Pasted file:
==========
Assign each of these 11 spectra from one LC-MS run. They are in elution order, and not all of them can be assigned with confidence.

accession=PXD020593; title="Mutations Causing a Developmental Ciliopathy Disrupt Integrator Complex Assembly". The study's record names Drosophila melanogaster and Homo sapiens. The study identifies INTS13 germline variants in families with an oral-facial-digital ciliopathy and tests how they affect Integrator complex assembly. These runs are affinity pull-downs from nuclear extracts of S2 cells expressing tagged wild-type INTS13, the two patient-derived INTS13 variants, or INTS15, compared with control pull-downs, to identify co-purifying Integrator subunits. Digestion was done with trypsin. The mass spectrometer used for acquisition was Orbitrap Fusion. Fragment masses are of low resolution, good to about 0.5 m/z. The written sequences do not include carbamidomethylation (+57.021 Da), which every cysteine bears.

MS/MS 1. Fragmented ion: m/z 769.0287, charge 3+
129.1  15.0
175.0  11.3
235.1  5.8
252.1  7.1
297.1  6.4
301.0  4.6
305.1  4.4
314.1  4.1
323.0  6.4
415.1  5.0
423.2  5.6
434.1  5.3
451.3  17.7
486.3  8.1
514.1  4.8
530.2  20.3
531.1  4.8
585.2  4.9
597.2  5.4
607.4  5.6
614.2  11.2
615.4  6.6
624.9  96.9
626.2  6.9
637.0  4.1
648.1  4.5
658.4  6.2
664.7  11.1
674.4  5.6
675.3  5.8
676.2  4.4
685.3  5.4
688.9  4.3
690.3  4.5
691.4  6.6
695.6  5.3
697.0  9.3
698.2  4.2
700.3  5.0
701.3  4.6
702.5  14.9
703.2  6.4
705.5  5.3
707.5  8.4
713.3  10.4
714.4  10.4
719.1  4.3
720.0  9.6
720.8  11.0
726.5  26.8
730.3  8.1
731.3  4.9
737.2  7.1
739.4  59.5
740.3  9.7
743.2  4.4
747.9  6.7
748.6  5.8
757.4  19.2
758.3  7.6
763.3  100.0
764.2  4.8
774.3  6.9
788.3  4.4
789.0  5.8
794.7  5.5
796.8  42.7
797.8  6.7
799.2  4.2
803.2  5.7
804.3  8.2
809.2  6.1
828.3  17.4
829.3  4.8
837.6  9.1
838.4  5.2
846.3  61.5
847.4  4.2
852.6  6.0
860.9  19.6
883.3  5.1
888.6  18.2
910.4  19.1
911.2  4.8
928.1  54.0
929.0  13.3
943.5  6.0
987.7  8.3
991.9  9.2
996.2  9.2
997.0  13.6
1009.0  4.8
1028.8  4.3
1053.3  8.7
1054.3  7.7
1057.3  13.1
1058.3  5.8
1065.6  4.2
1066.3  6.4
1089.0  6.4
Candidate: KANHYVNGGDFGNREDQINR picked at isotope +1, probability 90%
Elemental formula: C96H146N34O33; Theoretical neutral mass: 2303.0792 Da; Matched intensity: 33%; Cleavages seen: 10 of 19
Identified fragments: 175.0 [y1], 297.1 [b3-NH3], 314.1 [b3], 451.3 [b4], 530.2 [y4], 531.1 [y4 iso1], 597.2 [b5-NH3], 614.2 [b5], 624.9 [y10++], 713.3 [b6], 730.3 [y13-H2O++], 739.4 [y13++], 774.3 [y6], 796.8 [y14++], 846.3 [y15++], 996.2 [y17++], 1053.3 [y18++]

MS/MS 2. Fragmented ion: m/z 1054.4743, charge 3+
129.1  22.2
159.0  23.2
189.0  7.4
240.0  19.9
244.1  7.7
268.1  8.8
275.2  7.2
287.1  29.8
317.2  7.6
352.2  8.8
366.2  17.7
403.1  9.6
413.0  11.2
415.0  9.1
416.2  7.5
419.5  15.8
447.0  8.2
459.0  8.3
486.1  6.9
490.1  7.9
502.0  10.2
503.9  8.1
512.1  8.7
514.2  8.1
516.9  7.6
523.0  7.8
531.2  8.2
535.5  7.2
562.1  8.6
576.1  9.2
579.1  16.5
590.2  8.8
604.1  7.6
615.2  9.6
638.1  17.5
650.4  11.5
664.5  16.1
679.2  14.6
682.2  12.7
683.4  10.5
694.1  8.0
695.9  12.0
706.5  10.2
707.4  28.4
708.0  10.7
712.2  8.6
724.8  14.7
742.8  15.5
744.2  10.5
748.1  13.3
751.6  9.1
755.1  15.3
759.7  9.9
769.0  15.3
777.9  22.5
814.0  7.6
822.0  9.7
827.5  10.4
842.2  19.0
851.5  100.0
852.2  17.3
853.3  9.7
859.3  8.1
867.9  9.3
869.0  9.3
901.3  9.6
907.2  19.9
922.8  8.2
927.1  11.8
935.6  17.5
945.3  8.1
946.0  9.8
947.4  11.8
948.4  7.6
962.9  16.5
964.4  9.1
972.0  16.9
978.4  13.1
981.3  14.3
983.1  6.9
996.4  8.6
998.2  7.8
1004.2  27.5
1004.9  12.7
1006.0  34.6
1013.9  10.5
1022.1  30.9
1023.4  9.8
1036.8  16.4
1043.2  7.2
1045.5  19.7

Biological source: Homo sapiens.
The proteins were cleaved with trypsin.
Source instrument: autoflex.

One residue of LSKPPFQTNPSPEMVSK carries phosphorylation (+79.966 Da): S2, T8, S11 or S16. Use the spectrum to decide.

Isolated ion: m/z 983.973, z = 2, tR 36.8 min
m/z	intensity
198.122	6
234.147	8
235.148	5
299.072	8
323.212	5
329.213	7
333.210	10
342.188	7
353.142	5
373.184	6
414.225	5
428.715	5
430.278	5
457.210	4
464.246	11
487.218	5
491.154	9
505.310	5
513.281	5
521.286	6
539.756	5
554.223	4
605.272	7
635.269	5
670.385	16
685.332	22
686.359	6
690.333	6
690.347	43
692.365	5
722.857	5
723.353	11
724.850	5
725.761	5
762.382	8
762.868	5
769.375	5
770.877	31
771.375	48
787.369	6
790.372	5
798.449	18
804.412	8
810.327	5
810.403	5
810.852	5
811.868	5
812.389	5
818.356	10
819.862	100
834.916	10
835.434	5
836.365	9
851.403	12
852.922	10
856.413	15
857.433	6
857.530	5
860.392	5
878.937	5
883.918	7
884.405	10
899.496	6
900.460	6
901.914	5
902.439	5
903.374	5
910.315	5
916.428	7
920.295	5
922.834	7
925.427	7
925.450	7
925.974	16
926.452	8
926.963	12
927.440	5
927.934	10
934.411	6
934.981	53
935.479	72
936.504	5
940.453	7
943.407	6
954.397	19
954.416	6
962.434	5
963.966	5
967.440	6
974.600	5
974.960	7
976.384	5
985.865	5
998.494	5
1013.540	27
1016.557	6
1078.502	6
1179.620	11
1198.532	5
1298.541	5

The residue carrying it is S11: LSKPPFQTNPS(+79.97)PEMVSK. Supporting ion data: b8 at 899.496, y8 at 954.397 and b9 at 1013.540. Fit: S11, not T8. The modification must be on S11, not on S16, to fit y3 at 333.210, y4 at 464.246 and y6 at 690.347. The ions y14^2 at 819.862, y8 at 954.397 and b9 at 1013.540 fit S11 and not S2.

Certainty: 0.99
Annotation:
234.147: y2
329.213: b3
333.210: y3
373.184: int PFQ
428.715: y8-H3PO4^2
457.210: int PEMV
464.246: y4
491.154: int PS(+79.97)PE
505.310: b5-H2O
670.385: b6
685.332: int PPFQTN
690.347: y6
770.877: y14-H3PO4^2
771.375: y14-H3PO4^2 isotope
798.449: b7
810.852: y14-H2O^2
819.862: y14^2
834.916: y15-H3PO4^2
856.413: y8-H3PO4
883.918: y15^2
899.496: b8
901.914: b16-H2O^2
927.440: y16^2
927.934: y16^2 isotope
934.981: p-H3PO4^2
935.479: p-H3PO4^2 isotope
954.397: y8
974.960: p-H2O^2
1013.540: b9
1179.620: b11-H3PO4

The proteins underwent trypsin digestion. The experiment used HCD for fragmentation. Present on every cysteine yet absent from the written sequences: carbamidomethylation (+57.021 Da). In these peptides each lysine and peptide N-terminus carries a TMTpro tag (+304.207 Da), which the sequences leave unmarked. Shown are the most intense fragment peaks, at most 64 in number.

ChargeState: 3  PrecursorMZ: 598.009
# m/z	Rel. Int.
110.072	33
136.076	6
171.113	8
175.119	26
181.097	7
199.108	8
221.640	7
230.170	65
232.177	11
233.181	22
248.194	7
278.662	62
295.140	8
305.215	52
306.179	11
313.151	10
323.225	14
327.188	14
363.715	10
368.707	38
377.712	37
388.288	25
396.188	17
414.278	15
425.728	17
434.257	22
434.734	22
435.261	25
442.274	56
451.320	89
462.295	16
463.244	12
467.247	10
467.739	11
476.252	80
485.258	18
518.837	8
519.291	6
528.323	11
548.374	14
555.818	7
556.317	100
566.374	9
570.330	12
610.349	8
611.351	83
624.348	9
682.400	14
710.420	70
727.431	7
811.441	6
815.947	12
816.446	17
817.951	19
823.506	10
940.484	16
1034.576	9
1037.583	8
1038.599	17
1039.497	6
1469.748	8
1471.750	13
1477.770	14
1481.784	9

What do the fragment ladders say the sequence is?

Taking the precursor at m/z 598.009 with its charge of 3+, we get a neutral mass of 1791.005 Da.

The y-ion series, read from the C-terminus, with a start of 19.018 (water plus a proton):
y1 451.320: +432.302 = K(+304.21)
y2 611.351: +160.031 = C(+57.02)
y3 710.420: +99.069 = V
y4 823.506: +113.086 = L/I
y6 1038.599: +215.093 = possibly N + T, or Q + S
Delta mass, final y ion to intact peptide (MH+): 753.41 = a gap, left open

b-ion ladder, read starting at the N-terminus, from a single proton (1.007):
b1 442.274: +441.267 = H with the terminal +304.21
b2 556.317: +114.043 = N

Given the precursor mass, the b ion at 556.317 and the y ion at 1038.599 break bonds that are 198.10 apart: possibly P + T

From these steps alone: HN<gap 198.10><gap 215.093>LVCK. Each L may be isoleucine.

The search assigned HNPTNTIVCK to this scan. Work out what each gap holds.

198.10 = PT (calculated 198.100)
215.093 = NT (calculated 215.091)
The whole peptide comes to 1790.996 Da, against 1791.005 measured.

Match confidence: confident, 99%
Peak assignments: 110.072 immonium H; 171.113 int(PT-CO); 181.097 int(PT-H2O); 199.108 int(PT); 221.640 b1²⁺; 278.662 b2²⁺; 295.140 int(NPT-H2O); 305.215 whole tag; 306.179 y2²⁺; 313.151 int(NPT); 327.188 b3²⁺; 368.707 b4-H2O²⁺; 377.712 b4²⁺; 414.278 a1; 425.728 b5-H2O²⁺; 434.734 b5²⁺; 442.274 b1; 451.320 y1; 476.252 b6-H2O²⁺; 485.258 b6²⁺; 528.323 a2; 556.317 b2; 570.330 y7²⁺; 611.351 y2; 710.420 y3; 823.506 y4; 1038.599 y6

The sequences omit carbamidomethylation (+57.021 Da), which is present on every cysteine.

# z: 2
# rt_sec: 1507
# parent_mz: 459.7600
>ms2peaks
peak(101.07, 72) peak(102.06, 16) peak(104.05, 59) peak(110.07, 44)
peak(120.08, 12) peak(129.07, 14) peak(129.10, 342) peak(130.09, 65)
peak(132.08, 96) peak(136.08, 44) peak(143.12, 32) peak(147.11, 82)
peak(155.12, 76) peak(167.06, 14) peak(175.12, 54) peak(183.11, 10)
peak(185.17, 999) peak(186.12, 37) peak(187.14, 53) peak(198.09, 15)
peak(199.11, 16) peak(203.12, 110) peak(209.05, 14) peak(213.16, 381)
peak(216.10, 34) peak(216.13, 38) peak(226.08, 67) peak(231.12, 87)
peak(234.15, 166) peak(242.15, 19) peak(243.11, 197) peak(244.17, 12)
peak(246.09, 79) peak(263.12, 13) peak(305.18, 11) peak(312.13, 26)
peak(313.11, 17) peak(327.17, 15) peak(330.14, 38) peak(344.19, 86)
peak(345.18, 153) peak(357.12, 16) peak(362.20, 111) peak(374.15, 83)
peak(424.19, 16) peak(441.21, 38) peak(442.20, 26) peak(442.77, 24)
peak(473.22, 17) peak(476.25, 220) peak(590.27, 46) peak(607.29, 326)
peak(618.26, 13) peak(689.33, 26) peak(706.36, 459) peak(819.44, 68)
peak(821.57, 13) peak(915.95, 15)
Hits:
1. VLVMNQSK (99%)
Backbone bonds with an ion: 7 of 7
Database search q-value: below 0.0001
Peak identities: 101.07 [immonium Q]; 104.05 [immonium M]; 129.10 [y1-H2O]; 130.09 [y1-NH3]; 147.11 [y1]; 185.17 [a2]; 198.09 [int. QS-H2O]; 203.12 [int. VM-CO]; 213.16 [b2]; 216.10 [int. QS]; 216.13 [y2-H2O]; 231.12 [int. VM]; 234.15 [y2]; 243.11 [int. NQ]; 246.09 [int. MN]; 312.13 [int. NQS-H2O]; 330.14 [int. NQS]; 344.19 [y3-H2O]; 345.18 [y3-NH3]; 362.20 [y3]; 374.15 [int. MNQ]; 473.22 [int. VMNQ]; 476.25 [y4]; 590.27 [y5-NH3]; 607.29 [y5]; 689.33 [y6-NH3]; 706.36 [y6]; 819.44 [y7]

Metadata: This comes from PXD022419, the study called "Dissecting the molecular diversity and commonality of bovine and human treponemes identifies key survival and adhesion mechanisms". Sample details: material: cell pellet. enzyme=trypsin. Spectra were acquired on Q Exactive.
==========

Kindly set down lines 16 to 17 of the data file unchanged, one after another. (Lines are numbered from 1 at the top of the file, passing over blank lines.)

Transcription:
451.3  17.7
486.3  8.1